Friday, July 25, 2014

Gibassier-A French Anise and Orange Flavored Loaf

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While vacationing in Aix-en-Provence a few years ago, I was too busy enjoying one of the best brioches of my entire life to notice if the patisserie there sold these buttery rich French breakfast breads studded with candied orange peel and flavored with orange blossom water and aniseed. The gibassier. Often called fougasse-prounced "foogass"-, a flatbread that is usually slashed to form shapes, the Gibassier appears to have originated in Lourmarin, in the Provence-Alpes-Côte d'Azur region of southeastern France.

Not a difficult bread, the Gibassier needs a little more time as it involves using a starter or biga made at least 14-16 hours ahead of making the dough. This adds flavor and complexity and helps to preserve the keeping qualities of the bread. I was lucky to find the orange blossom water, but not so with the candied orange peel, the commercial variety which I do not like, so I used chopped dried apricots as suggested by Aparna, admin of We Knead to Bake, this being the 19th edition. On Aparna's blog, My Diverse Kitchen, you can see step-by-step photos of how to shape the Gibassier. Below is a watercolor version of the Gibassier-a little serendipity!

Gibbasier: A French Anise and Orange Flavored Loaf
Adapted from Baking Artisan Pastries and Breads authored by Ciril Hitz

Ingredients For Starter (Biga)
  • 1-1/2 cups bread flour
  • 1/2 cup milk, or more to make a slightly stiff, but smooth dough
  • 1/16 teaspoon instant yeast
For the Dough
  • 2 eggs
  • 1/4 cup olive oil
  • 1/8 cup orange blossom water, if not available, either leave it out or use 1/2 teaspoon orange extract. Another substitute might be warm orange juice instead of the 1/8 cup warm water 
  • 1/8 cup warm water (or orange juice
  • 3-1/4 cups bread flour
  • Biga (from above)
  • 1/2 cup granulated sugar
  • 3/4 teaspoon salt
  • 1-3/4 teaspoons instant yeast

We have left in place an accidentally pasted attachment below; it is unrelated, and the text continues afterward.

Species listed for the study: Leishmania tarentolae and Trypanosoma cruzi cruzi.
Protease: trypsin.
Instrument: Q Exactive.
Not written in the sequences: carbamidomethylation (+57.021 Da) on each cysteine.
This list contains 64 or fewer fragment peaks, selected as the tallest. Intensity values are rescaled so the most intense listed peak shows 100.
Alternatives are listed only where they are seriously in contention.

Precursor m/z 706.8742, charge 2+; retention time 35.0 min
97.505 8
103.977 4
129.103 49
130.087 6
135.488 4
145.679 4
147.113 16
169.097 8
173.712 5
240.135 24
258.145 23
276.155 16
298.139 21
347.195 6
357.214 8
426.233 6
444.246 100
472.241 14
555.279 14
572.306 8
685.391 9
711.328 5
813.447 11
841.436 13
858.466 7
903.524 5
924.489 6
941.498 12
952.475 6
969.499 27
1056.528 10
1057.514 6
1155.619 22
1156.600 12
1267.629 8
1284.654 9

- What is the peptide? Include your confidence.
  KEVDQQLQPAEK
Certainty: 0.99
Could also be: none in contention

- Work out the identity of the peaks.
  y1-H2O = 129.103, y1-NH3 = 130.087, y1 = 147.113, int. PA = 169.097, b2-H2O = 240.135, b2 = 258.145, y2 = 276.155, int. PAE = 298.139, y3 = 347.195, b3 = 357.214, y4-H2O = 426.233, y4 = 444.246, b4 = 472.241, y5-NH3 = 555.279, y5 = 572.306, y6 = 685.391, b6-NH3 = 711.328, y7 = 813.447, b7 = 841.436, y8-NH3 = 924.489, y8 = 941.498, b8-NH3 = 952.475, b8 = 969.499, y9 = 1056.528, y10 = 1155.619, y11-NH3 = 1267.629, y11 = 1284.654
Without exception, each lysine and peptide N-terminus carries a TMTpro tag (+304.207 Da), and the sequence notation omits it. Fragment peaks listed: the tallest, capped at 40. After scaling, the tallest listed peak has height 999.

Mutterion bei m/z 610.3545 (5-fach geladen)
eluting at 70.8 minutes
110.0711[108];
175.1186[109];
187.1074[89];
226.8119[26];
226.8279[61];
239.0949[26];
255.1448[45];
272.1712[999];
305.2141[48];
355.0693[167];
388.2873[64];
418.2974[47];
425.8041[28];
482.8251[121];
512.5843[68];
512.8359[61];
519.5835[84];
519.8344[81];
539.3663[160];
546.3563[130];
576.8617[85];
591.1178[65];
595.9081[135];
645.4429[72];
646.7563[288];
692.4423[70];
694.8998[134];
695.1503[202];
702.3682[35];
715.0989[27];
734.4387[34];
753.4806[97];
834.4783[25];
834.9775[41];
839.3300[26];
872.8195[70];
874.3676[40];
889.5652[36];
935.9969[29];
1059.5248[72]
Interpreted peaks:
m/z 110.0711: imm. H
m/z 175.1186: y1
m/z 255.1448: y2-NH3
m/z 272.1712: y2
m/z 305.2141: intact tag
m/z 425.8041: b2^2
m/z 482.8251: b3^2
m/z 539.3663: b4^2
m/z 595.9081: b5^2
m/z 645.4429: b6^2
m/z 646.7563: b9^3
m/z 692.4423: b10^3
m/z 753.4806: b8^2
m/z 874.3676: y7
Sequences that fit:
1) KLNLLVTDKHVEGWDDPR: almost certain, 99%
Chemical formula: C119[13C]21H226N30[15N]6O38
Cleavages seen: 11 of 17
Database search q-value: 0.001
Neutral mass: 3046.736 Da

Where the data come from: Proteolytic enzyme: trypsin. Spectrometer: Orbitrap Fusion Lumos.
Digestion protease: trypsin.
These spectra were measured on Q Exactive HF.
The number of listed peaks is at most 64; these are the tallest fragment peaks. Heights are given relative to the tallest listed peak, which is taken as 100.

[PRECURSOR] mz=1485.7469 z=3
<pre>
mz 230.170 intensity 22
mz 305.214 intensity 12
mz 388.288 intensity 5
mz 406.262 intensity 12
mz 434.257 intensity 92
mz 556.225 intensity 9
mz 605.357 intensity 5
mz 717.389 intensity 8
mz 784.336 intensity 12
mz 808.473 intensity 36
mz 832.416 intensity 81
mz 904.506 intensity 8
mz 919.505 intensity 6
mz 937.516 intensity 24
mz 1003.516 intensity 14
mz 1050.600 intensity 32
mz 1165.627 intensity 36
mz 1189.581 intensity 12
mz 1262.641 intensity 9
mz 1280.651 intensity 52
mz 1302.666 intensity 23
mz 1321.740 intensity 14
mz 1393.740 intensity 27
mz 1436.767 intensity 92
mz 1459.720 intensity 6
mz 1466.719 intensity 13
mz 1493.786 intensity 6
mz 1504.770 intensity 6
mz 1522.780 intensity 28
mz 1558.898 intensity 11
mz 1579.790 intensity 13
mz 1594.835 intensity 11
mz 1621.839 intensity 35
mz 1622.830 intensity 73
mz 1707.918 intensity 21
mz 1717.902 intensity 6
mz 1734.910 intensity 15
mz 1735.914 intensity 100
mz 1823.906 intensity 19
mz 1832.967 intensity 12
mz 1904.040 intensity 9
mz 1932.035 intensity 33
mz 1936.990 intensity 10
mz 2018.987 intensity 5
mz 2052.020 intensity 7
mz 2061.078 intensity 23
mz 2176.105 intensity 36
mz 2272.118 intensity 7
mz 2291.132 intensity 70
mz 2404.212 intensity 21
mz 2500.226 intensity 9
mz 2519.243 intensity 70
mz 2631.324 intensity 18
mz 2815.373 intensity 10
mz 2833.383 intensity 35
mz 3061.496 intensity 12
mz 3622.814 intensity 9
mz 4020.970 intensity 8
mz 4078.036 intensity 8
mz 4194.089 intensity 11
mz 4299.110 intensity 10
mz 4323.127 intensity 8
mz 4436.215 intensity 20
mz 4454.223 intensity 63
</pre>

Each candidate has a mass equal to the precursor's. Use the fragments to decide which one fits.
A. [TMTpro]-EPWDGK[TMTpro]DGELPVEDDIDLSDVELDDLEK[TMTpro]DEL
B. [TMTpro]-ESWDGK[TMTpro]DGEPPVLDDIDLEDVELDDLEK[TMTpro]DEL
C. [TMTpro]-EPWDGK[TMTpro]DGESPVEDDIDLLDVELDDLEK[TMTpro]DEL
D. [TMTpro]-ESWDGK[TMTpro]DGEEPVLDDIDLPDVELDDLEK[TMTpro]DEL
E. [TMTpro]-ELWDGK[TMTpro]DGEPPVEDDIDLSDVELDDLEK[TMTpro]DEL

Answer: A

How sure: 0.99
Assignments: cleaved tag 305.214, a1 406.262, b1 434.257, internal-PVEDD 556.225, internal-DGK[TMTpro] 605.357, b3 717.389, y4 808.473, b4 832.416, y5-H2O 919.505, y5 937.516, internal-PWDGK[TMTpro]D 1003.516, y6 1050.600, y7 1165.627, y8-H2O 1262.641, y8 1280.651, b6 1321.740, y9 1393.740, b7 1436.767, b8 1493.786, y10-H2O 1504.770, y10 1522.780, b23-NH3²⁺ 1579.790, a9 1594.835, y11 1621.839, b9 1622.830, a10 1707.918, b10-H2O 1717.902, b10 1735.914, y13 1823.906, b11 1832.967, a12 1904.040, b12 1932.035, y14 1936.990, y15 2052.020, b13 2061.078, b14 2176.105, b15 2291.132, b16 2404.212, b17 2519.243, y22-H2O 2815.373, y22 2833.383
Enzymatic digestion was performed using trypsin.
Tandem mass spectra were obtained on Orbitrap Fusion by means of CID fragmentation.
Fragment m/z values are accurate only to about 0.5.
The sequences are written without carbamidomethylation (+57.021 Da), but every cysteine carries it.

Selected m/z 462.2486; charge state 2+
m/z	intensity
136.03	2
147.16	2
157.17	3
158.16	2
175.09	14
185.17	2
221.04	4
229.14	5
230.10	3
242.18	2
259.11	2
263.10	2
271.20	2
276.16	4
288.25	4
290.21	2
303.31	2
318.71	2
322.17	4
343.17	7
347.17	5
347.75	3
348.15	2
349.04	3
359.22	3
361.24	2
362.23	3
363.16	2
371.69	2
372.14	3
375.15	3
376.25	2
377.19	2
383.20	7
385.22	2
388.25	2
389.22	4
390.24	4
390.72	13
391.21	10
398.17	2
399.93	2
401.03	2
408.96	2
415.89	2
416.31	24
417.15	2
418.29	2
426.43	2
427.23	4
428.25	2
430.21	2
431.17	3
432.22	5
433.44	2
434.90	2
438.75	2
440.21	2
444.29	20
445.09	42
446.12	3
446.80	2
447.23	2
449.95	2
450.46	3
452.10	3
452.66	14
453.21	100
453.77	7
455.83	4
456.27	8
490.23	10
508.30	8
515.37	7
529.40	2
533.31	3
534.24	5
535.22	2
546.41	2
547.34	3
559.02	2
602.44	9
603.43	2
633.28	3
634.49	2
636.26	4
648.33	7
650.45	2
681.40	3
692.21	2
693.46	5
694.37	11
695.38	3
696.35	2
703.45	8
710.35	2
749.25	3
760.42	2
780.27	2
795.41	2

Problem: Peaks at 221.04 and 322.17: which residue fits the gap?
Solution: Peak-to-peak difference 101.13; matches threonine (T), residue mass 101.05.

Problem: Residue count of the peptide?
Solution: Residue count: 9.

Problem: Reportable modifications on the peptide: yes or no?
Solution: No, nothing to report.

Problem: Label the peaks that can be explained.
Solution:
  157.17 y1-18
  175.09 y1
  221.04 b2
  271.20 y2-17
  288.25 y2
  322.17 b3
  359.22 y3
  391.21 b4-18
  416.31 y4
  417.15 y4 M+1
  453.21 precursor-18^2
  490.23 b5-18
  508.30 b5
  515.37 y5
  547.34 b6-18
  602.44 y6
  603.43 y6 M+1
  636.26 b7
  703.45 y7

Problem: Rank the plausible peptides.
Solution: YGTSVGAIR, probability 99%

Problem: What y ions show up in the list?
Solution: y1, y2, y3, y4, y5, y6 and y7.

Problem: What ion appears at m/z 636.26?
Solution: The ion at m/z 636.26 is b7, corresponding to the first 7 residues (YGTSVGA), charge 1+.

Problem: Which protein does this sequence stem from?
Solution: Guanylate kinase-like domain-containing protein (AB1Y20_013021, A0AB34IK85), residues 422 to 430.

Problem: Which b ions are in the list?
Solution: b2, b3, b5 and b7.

• 1/3 cup unsalted butter, slightly softened
  • 1-1/2 to 2 teaspoons anise seed
  • 1/2 cup chopped candied orange peel, or same amount chopped dried apricots soaked in warm orange-drain
  • 1-2 teaspoons orange zest
For Glazing and Dusting the Gibassier
  • 1/3 to 1/2 cup clarified butter (ghee), you can make your own ghee by placing unsalted butter in a saucepan over medium heat. Let it boil until it turns golden. Strain out the solids. Store in a glass jar.
  • Vanilla sugar or caster sugar
  1. 14-16 hours ahead, make the biga by mixing the flour, milk and yeast together until smooth. If too stiff, add a little more milk to achieve the smooth dough. Scrape the dough into an oiled bowl and let stand at room temperature for about 14-16 hours. At the end of the time, the dough will have risen some and have a fermented look.
  2. Next day, make the dough with a food processor or a heavy duty stand mixer. I used the food processor so will go with those directions.
  3. Put the eggs, olive oil and orange blossom water in the processor bowl and mix well. Then add the warm water and mix again. Caution your water is not too hot or the eggs will curdle.
  4. Tear the biga up into chunks, add it along with the bred flour, sugar, salt, and yeast. Knead with the processor until the dough is smooth. Add the slightly softened butter in increments of three, mixing well after each addition. The dough should be soft and supple.
  5. Add the candied orange peel or apricots, aniseed and the zest. Knead until incorporated into the dough.  Shape in a round and place in a well-oiled bowl, turning to coat well. Cover loosely and allow the dough to double in volume, about 2 hours.
  6. When dough, turn the dough out on a lightly floured work surface. Divide into 12 equal rounds and let rise for about 20 minutes. To shape, flatten each round into an oval or semi-circle. Make three cuts in the semi-circle, one in the center and two on either side of the middle cut. Make sure the cuts open up into neat slits. Then using scissors, make 4 snips along the arched side of the dough, equidistant apart.
  7. Transfer the Gibassier to a parchment-lined baking sheet making sure to stretch it a little so the cuts open up well and the slits spread apart. Let the dough rise for about 30-45 minutes until puffy.
  8. Bake in a preheated oven at 350°F for about 10-15 minutes until they turn golden brown on top. Remove from the oven and brush the hot Gibassier with the clarified butter. Immediately after, press the brushed side down lightly into the caster sugar. Let cool. Serve slightly warm or a room temperature. Makes 12 large Gibassier.
This post has been submitted to YeastSpotting.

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